More bad news on America’s housing front. Bloomberg reports that 51% of loan modifications have failed within 9 months.
More than half of U.S. borrowers who received loan modifications on delinquent mortgages defaulted again after nine months, according to a federal report.
The re-default rate of loans modified in the first quarter of 2009 was 51.5 percent by the end of the year, the Office of the Comptroller of the Currency and the Office of Thrift Supervision said in a joint report today. The figure, which measures payments at least 30 days late, climbed to 57.9 percent for changes made in the prior 12 months.
U.S. homeowners are struggling to make payments as depressed housing prices leave them owing more than their properties are worth. About 24 percent of properties with a mortgage were underwater in the fourth quarter, First American CoreLogic said last month. The median price of a U.S. home was $165,100 in February, down 28 percent from its peak in July 2006, according to the National Association of Realtors.
The current round of foreclosure-prevention plans have failed after just 9 months, even though they were short-sighted extend/pretend in nature — reducing interest rates to 2% for 5 years and extending loan schedules out to 40 years. They probably thought this would buy them at least a couple of years. So while banks collected a ton of fees from the govt for “trial” modifications, they obviously aren’t working.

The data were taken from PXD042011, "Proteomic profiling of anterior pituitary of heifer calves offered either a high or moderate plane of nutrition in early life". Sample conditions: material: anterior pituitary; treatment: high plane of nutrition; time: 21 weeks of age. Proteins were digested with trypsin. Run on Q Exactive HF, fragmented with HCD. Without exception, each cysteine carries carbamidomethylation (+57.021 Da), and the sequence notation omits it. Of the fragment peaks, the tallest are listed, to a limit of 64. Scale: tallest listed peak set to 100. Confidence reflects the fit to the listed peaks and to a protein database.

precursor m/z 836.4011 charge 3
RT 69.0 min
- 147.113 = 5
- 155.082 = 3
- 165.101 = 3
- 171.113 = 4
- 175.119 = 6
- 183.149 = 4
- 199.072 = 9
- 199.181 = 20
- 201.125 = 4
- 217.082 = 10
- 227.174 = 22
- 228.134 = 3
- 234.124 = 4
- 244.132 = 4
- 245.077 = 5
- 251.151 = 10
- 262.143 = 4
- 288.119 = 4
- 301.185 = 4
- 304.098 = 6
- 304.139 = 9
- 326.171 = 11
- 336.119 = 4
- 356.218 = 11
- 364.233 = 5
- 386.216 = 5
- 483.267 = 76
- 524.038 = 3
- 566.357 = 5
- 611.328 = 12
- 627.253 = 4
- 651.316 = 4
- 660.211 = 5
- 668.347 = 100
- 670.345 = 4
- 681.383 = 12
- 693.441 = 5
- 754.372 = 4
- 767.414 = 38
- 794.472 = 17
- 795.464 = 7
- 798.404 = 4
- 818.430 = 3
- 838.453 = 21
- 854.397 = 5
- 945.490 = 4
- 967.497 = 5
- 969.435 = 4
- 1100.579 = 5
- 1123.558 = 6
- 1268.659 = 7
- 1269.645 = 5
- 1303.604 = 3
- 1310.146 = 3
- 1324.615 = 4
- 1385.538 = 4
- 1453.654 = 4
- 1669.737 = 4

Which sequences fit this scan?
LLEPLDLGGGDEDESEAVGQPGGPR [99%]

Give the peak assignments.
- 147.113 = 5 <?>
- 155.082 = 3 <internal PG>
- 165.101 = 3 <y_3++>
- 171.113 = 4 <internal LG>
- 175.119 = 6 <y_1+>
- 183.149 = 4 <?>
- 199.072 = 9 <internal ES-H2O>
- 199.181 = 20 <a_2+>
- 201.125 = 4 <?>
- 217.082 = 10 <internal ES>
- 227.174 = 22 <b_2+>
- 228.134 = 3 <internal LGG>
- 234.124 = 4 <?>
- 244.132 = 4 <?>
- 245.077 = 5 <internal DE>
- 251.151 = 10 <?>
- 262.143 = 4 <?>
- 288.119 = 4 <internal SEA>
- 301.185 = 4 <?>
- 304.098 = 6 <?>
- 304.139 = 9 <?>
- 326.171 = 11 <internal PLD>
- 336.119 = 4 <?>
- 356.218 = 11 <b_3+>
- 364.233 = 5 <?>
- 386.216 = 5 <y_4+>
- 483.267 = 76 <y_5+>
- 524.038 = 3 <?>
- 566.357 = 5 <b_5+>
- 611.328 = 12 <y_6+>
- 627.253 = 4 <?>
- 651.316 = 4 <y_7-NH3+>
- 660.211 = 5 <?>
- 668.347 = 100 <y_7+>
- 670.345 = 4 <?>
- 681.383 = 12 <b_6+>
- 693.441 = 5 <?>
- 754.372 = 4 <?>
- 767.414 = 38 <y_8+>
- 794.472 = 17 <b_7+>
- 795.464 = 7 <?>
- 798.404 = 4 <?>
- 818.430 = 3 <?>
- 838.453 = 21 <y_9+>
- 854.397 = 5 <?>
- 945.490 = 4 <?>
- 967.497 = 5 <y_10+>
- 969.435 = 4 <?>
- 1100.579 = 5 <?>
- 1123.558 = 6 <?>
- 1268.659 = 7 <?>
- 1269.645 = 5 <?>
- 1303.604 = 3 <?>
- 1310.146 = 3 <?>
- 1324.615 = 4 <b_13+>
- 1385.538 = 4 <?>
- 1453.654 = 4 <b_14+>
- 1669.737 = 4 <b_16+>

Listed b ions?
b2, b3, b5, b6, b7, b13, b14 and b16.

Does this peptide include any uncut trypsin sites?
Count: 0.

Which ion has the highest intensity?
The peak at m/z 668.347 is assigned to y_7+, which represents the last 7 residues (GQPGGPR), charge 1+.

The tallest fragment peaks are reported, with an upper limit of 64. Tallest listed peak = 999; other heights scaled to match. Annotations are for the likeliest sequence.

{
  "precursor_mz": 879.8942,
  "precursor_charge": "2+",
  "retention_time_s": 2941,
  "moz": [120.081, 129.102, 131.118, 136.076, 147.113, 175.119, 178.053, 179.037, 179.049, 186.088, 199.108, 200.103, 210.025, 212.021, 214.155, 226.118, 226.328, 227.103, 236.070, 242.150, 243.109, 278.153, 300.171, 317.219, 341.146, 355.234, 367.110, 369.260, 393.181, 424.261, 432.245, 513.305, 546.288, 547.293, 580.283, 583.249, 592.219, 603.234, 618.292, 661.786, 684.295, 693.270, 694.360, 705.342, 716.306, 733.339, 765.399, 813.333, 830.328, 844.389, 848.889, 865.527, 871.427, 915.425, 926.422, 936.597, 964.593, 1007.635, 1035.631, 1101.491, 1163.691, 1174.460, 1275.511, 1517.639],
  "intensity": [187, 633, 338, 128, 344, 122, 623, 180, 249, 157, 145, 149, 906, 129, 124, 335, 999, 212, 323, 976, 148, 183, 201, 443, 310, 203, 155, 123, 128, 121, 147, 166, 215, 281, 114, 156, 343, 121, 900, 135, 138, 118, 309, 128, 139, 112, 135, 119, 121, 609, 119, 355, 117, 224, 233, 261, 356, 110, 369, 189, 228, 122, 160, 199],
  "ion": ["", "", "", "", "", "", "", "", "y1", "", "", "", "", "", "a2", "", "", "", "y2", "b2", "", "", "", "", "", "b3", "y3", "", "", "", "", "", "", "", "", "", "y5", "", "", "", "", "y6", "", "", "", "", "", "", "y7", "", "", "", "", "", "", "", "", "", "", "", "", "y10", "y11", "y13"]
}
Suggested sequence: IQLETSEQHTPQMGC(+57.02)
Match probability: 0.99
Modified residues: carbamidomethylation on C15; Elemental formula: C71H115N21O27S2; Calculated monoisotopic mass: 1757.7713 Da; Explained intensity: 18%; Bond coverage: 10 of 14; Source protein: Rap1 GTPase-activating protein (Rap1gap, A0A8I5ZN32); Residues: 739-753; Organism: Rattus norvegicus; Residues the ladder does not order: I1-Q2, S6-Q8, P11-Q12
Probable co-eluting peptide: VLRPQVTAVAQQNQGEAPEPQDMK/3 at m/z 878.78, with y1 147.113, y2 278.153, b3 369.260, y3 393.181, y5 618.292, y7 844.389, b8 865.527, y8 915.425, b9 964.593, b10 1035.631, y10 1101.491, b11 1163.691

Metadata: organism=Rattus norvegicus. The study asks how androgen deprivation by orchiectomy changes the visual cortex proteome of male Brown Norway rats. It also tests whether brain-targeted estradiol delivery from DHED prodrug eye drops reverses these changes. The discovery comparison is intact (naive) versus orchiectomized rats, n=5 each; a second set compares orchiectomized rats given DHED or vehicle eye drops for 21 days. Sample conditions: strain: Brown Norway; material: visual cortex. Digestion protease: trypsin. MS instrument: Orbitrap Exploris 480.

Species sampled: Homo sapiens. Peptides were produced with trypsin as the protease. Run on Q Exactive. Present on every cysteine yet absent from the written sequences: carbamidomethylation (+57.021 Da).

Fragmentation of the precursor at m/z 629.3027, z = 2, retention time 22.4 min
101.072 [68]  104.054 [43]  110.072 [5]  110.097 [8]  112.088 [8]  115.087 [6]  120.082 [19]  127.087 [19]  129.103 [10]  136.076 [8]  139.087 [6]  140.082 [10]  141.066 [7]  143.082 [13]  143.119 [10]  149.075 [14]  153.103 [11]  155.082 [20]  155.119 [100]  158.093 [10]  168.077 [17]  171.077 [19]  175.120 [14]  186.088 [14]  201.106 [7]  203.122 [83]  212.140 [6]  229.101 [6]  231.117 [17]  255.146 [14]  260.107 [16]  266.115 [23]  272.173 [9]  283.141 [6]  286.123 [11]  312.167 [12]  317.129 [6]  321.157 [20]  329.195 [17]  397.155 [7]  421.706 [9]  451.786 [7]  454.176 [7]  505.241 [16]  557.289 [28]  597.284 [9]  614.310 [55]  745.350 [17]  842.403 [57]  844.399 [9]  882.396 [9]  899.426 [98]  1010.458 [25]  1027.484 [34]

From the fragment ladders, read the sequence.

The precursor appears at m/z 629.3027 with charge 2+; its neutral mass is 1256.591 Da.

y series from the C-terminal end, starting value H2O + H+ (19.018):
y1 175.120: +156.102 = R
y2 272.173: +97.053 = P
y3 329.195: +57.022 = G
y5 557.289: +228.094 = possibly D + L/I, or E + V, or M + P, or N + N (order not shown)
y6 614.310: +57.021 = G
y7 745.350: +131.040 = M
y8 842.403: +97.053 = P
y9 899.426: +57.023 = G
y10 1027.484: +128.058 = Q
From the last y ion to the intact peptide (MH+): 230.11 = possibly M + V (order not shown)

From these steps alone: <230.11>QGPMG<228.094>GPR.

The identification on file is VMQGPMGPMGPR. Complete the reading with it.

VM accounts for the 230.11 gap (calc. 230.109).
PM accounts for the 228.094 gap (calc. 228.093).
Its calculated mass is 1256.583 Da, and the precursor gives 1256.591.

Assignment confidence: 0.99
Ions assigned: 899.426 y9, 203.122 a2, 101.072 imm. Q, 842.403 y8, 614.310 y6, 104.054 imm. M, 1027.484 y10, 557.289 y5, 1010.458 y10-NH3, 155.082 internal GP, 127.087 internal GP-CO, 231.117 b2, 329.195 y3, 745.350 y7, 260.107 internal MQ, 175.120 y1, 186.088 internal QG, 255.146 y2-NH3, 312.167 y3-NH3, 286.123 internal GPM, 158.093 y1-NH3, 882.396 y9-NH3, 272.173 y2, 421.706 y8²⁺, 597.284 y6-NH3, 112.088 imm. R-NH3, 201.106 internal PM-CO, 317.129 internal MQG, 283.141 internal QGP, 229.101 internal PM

It’ll be interesting to see what happens after the Fed ends MBS purchases, and rates (presumably) go up a bit. The homebuyer tax credit expires in April, which could also negatively affect demand. But so far the efforts appear to be an utter waste, more backdoor bank bailouts.
If anything, they only pulled demand forwards, and served to reward people lucky enough to buy during the bonanza. Buy a house a day before or after the tax credit is in effect? Tough sh*t.
Extend and Pretend Take Two: Principal Reduction (For a Few)
Some have applauded Bank of America’s (NYSE:BAC) recently announced principal reduction program, which cuts loan amounts up to 30%. But it should also be noted that BofA isn’t doing this out of the kindness of their heart. It’s part of a settlement with multiple attorneys general in connection with their sketchy Countrywide loan portfolio. The Obama administration is expected to announce a more widespread program today.
This efforts’ prospects nearly as bad as the original loan-modification programs. To qualify, borrowers must be at least 20% underwater, have an ARM or Interest-only loan, and be at least 2 months behind on their payments. The prospect of a $40,000 reduction in a loan will inspire a lot more people to be a lot later on their mortgage payments. And probably a lot of fraud losses along the way. More moral hazard incoming…